The good news is, though, we ARE talking about it.  The bad news is that the conversation does not end at this “abuse/victim binary,” as sex educator Kitty Stryker has called it and that, for most of this blog post, yours truly has laid out.  We have all violated boundaries and crossed lines in various different ways.  Case and point—I am a sex blogger who loves talking about sex; not everyone is into talking about sex; sometimes I ramble on about sex and have to apologize later for having offended somebody with my incessant sex talk.  It is that recognition of having crossed a boundary, especially after being called out for it, that has made me more mindful of the discussions I engage in with friends and family.  If I read an article about, say, how ducks are rapists (and they are!) I can recognize now—after being called out—that not everybody wants to hear about the intricacies of duck intercourse.

The problems here, and there are 2, is that 1.) a lot of people inherently do not like owning up to their mistake and 2.) those people that do are crucified or burned at the stake.  Especially affluent white men in positions of power (the capitalistic dream) would rather pay millions of dollars to keep from apologizing rather than owning up to their fuck up.  Similarly, there is no platform in which those of us who fuck up, and, again, we all do because of the capitalistic, entitled culture we live in, can own up to those mistakes.  Social media has proven over and over again that it can destroy a person within seconds and, let’s face it, some people deserve to be taken down a peg or two.  But in this digital age people are thirsty for blood and are just waiting by their phones for the chance to pounce on anything that goes against the narrative we have created around rape.  As Kitty Stryker wrote in her blog and paraphrased most recently on Sex Out Loud with Tristan Teormino:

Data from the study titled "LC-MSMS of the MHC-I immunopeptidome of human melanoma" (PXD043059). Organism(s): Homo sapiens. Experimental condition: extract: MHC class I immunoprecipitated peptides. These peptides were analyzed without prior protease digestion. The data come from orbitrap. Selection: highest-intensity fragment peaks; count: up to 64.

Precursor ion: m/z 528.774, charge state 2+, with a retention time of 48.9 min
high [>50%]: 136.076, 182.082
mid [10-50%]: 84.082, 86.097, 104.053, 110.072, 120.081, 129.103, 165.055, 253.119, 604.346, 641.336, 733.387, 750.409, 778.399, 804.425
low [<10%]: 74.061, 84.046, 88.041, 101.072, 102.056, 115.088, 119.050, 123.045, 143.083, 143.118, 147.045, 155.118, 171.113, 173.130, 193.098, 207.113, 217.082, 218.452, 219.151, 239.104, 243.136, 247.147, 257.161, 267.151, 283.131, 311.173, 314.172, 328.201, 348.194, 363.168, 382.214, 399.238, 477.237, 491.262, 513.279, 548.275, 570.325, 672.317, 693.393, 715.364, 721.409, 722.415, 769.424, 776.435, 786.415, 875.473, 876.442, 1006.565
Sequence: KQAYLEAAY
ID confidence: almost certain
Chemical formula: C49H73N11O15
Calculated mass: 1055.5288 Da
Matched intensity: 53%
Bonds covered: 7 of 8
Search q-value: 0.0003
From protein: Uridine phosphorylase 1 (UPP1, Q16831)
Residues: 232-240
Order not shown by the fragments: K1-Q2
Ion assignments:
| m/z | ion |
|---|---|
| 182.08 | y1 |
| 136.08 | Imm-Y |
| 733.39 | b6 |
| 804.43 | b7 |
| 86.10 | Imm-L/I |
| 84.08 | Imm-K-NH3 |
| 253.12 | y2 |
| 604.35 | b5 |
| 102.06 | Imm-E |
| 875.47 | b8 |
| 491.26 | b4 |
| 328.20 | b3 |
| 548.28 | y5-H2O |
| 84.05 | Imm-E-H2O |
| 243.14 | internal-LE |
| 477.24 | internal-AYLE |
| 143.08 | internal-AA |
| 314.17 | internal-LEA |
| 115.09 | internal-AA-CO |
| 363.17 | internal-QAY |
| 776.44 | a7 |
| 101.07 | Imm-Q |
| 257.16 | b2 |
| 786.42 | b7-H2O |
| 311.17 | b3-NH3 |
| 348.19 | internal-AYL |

“Consent Culture, the way I see it, is about recognizing that people fuck up, that consent is complex and influenced by many factors, that boundary-crossing does not automatically mean you are an abusive asshole and never a victim yourself or that having your boundaries crossed means that you are incapable of being abusive.” 

On rape culture, Stryker goes on to say: